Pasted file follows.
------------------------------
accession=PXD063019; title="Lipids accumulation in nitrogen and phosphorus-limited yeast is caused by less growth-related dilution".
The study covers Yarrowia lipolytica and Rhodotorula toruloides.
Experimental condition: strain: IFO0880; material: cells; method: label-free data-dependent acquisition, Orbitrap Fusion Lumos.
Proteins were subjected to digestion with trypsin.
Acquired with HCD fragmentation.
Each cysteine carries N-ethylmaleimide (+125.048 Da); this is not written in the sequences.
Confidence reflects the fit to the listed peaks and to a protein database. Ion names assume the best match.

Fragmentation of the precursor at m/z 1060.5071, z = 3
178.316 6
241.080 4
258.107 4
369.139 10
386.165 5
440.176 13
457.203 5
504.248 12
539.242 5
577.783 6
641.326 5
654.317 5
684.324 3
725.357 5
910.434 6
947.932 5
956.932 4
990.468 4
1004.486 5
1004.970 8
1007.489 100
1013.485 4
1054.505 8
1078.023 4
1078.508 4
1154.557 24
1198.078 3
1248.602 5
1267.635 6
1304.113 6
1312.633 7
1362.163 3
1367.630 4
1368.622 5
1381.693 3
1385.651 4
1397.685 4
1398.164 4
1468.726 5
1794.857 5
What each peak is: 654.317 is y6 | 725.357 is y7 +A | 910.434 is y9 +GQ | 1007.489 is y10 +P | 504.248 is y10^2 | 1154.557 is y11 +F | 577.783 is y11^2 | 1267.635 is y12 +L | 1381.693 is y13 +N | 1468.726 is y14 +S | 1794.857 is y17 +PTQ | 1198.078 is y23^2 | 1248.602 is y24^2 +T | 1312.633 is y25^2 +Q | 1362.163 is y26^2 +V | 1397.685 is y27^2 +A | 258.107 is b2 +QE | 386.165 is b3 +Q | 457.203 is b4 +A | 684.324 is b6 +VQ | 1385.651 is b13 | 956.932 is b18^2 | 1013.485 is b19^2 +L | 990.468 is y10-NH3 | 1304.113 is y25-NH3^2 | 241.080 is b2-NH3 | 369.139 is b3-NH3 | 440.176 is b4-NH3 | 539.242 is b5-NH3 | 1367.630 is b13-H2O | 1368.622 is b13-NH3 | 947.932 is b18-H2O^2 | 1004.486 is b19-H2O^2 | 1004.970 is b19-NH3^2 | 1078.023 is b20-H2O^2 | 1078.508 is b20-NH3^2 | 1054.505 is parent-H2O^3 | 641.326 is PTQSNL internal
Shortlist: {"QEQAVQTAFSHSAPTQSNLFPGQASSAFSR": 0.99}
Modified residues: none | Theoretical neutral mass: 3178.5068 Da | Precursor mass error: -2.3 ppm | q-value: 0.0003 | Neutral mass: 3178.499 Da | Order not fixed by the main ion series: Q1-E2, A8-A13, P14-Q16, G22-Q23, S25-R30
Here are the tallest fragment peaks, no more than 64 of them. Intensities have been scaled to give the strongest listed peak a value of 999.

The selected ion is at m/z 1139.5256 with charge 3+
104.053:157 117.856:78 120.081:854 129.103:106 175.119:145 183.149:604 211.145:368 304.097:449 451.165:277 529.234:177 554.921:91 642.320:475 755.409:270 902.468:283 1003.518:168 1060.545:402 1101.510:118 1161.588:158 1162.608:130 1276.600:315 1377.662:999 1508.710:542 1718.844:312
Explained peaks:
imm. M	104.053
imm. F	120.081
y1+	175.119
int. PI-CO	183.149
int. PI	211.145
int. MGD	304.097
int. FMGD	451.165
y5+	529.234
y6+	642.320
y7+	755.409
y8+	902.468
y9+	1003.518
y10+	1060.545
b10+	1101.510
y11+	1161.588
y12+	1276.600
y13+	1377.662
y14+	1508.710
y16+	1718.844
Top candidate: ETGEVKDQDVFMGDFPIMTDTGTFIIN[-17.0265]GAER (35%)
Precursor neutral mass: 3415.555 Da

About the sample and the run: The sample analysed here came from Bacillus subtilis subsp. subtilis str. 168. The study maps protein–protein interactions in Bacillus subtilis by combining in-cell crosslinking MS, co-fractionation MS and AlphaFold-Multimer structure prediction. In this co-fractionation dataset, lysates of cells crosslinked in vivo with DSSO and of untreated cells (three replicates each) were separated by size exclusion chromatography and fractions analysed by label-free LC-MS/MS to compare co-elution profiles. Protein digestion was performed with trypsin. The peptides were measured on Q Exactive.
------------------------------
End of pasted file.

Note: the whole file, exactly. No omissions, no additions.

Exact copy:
accession=PXD063019; title="Lipids accumulation in nitrogen and phosphorus-limited yeast is caused by less growth-related dilution".
The study covers Yarrowia lipolytica and Rhodotorula toruloides.
Experimental condition: strain: IFO0880; material: cells; method: label-free data-dependent acquisition, Orbitrap Fusion Lumos.
Proteins were subjected to digestion with trypsin.
Acquired with HCD fragmentation.
Each cysteine carries N-ethylmaleimide (+125.048 Da); this is not written in the sequences.
Confidence reflects the fit to the listed peaks and to a protein database. Ion names assume the best match.

Fragmentation of the precursor at m/z 1060.5071, z = 3
178.316 6
241.080 4
258.107 4
369.139 10
386.165 5
440.176 13
457.203 5
504.248 12
539.242 5
577.783 6
641.326 5
654.317 5
684.324 3
725.357 5
910.434 6
947.932 5
956.932 4
990.468 4
1004.486 5
1004.970 8
1007.489 100
1013.485 4
1054.505 8
1078.023 4
1078.508 4
1154.557 24
1198.078 3
1248.602 5
1267.635 6
1304.113 6
1312.633 7
1362.163 3
1367.630 4
1368.622 5
1381.693 3
1385.651 4
1397.685 4
1398.164 4
1468.726 5
1794.857 5
What each peak is: 654.317 is y6 | 725.357 is y7 +A | 910.434 is y9 +GQ | 1007.489 is y10 +P | 504.248 is y10^2 | 1154.557 is y11 +F | 577.783 is y11^2 | 1267.635 is y12 +L | 1381.693 is y13 +N | 1468.726 is y14 +S | 1794.857 is y17 +PTQ | 1198.078 is y23^2 | 1248.602 is y24^2 +T | 1312.633 is y25^2 +Q | 1362.163 is y26^2 +V | 1397.685 is y27^2 +A | 258.107 is b2 +QE | 386.165 is b3 +Q | 457.203 is b4 +A | 684.324 is b6 +VQ | 1385.651 is b13 | 956.932 is b18^2 | 1013.485 is b19^2 +L | 990.468 is y10-NH3 | 1304.113 is y25-NH3^2 | 241.080 is b2-NH3 | 369.139 is b3-NH3 | 440.176 is b4-NH3 | 539.242 is b5-NH3 | 1367.630 is b13-H2O | 1368.622 is b13-NH3 | 947.932 is b18-H2O^2 | 1004.486 is b19-H2O^2 | 1004.970 is b19-NH3^2 | 1078.023 is b20-H2O^2 | 1078.508 is b20-NH3^2 | 1054.505 is parent-H2O^3 | 641.326 is PTQSNL internal
Shortlist: {"QEQAVQTAFSHSAPTQSNLFPGQASSAFSR": 0.99}
Modified residues: none | Theoretical neutral mass: 3178.5068 Da | Precursor mass error: -2.3 ppm | q-value: 0.0003 | Neutral mass: 3178.499 Da | Order not fixed by the main ion series: Q1-E2, A8-A13, P14-Q16, G22-Q23, S25-R30
Here are the tallest fragment peaks, no more than 64 of them. Intensities have been scaled to give the strongest listed peak a value of 999.

The selected ion is at m/z 1139.5256 with charge 3+
104.053:157 117.856:78 120.081:854 129.103:106 175.119:145 183.149:604 211.145:368 304.097:449 451.165:277 529.234:177 554.921:91 642.320:475 755.409:270 902.468:283 1003.518:168 1060.545:402 1101.510:118 1161.588:158 1162.608:130 1276.600:315 1377.662:999 1508.710:542 1718.844:312
Explained peaks:
imm. M	104.053
imm. F	120.081
y1+	175.119
int. PI-CO	183.149
int. PI	211.145
int. MGD	304.097
int. FMGD	451.165
y5+	529.234
y6+	642.320
y7+	755.409
y8+	902.468
y9+	1003.518
y10+	1060.545
b10+	1101.510
y11+	1161.588
y12+	1276.600
y13+	1377.662
y14+	1508.710
y16+	1718.844
Top candidate: ETGEVKDQDVFMGDFPIMTDTGTFIIN[-17.0265]GAER (35%)
Precursor neutral mass: 3415.555 Da

About the sample and the run: The sample analysed here came from Bacillus subtilis subsp. subtilis str. 168. The study maps protein–protein interactions in Bacillus subtilis by combining in-cell crosslinking MS, co-fractionation MS and AlphaFold-Multimer structure prediction. In this co-fractionation dataset, lysates of cells crosslinked in vivo with DSSO and of untreated cells (three replicates each) were separated by size exclusion chromatography and fractions analysed by label-free LC-MS/MS to compare co-elution profiles. Protein digestion was performed with trypsin. The peptides were measured on Q Exactive.